The Hobbit

I first discovered Hobbits when I was 12. I had not heard of Tolkien then and was quite happily living in Narnia, when I discovered Middle Earth.

For an extremely bored, annoyed 12-year old, The Hobbit was a beautiful discovery of dragons, little men, dwarves and adventure. Surprisingly, I don’t remember all the details of the book, except for the musty yellow pages and a book cover that has been changed many times over now.

I waited nearly two decades for the movie to be released, praying that Peter Jackson would be the one to direct it.

Peter Jackson remains true to the book. The Lord of the Ring series captured every painstaking detail of the book, yet managed to keep it simple. A book like LOTR was perhaps always meant to be made into a movie. The human brain tends to fizzle out when reading the entire book in one sitting. But while LOTR is big – big lords, big wars and bigger evils, The Hobbit is still in its infancy, as a book and as the movie.

The movie’s advance technology (which apparently people have been cribbing about) seemed quite awesome. This would perhaps feel overwhelming in a scene of sheer chaos, but when the fights are smaller and the characters are not as evil, it feels good to watch. It took me a while to adjust to the simpler plot. We kept expecting those big armies of elves etc.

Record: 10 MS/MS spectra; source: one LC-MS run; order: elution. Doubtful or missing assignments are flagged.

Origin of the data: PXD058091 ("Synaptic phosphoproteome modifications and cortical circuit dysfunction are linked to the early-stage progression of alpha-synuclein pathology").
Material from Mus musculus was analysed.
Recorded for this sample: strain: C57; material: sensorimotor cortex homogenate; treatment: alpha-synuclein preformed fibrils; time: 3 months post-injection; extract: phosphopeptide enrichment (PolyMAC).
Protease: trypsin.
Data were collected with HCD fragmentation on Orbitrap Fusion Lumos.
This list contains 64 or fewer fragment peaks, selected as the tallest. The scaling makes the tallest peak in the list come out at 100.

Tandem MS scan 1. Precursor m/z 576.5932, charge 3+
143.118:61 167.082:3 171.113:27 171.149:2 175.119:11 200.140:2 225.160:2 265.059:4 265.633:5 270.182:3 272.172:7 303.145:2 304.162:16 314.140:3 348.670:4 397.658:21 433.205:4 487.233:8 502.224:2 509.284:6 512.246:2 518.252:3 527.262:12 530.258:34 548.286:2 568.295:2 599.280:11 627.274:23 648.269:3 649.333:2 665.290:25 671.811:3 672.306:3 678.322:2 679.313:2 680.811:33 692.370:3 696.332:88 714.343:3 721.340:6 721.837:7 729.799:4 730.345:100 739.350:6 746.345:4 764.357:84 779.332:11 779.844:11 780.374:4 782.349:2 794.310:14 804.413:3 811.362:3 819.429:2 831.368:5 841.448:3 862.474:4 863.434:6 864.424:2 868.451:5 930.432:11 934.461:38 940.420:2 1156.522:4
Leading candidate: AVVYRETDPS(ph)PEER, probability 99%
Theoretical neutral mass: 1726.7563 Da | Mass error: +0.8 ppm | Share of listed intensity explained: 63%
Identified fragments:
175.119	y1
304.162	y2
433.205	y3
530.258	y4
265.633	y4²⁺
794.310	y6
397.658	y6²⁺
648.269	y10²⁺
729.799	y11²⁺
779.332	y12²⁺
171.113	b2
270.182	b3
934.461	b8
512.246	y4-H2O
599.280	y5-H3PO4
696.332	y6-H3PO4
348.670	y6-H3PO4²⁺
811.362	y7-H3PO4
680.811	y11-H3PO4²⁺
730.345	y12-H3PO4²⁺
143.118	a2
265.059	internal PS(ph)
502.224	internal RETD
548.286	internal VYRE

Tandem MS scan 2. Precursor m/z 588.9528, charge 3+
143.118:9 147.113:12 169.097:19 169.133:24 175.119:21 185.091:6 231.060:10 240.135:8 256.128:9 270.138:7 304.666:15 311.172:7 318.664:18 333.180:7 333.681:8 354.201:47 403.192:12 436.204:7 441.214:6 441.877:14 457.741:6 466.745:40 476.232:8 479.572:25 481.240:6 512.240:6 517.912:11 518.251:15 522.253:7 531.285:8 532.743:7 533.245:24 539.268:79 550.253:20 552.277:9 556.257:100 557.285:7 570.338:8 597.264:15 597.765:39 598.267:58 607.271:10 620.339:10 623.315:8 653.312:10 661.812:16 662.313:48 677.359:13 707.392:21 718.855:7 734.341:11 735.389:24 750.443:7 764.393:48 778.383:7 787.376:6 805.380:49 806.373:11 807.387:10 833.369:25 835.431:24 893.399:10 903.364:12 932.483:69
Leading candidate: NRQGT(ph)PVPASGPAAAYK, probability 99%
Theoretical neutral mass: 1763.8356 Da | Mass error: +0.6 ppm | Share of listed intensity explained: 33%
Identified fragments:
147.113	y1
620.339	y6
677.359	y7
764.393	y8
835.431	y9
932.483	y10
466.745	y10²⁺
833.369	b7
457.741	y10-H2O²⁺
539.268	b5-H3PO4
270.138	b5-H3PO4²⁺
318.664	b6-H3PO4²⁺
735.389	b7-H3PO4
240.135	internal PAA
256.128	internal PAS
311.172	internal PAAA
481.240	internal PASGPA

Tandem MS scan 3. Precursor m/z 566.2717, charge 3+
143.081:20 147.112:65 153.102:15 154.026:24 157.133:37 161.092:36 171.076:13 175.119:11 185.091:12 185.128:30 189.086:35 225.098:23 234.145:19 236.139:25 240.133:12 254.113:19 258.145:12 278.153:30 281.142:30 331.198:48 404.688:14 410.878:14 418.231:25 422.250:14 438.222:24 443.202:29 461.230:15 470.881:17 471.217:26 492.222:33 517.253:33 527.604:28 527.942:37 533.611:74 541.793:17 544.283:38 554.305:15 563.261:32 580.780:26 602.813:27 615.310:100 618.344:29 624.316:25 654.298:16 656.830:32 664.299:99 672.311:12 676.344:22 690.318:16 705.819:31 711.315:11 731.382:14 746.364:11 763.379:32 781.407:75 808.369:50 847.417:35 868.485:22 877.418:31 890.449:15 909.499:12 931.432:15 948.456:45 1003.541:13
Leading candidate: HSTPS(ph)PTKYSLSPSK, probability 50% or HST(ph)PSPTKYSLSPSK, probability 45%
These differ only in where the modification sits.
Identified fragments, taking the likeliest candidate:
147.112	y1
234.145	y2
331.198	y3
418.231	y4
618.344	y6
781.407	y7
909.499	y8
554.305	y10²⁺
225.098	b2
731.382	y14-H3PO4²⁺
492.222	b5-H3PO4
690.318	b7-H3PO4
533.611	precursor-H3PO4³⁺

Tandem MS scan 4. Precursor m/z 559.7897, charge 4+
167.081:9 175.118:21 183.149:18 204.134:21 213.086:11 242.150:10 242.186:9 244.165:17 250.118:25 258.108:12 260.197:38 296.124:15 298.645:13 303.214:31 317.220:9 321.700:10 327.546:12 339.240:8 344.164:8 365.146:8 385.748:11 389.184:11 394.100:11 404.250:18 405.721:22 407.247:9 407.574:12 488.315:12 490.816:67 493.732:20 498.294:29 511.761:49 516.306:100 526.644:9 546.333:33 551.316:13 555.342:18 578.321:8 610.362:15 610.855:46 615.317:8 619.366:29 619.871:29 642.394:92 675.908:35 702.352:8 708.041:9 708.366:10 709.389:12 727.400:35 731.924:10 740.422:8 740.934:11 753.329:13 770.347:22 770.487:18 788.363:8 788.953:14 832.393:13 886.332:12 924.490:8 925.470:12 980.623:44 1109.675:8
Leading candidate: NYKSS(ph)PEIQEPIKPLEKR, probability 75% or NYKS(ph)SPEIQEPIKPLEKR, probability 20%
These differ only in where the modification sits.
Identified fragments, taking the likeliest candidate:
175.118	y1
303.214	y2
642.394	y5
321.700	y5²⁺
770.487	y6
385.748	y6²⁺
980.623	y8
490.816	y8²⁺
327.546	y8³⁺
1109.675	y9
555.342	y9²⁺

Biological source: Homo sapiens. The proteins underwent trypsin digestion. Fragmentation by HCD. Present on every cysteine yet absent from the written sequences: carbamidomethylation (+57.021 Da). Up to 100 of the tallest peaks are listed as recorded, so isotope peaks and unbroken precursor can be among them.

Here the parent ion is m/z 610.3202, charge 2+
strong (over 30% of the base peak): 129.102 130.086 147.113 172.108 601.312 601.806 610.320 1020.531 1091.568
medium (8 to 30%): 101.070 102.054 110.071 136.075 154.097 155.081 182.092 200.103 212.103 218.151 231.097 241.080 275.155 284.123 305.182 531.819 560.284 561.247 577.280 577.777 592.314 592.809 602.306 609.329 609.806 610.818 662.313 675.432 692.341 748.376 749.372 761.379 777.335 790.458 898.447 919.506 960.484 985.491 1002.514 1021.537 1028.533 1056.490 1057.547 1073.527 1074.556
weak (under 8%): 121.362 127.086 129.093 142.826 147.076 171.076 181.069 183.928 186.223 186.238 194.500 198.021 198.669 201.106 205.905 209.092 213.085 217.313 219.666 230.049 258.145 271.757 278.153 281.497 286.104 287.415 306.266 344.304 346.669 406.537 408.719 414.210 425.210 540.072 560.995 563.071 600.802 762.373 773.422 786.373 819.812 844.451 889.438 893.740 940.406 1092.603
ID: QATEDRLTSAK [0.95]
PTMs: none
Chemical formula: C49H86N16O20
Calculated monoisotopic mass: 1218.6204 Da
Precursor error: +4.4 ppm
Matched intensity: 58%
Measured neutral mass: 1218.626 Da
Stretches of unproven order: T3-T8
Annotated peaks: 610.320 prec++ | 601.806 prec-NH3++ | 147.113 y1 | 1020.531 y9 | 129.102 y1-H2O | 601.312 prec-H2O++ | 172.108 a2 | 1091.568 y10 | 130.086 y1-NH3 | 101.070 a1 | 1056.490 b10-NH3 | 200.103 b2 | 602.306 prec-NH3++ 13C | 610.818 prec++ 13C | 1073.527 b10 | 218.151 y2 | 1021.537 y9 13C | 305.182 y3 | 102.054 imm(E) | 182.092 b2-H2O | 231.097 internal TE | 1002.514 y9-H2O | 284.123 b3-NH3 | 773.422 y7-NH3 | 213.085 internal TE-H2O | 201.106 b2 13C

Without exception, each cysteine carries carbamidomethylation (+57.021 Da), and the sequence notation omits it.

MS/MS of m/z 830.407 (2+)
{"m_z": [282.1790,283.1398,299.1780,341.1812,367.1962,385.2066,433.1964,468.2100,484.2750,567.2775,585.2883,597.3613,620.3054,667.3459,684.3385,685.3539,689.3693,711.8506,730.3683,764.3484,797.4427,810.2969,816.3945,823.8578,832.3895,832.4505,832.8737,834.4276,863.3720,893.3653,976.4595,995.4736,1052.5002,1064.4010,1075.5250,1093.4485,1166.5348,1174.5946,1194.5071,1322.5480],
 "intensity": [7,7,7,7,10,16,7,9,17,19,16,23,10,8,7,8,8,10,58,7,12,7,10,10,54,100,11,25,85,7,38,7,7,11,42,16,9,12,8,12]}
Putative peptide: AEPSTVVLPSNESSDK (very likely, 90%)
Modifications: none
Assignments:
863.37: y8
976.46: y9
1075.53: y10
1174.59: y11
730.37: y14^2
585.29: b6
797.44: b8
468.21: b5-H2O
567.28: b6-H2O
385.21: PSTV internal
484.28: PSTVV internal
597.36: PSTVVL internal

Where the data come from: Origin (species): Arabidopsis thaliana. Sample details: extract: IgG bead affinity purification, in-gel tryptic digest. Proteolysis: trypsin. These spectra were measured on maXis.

The movie also seems a little inspired by Star Wars, particularly the Goblin King who resembles Jabba the Hutt, including that slightly sarcastic way of talking. Before people begin criticizing it, please do remember that this was a book for the kids.

And Gollum aka Smeagol… is it ironic that of all the awesome characters in the movie, we come out imitating Gollum and his precioussss and the talking styleses? He is creepy, vulnerable, calculative and absolutely, delightfully unpredictable. It would be worth watching the movie just for this one, schizophrenic scene between Smeagol and Bilbo Baggins. Of course, we could rave about the technology that made the 6 foot 1″ Richard Armitage as Thorin (quite majestically though… almost makes up for not having Aragorn in the movie) and other things.

But this is only the beginning and there are two other parts to go… quite a feat to stretch a small book into three parts without making it seem boring or long. And the movie, which is only 2 hours and 50 minutes and NOT 4 hours as some say, leaves you longing for the next part.

Here’s to the hobbitses.

Leaving you with the Soundtrack 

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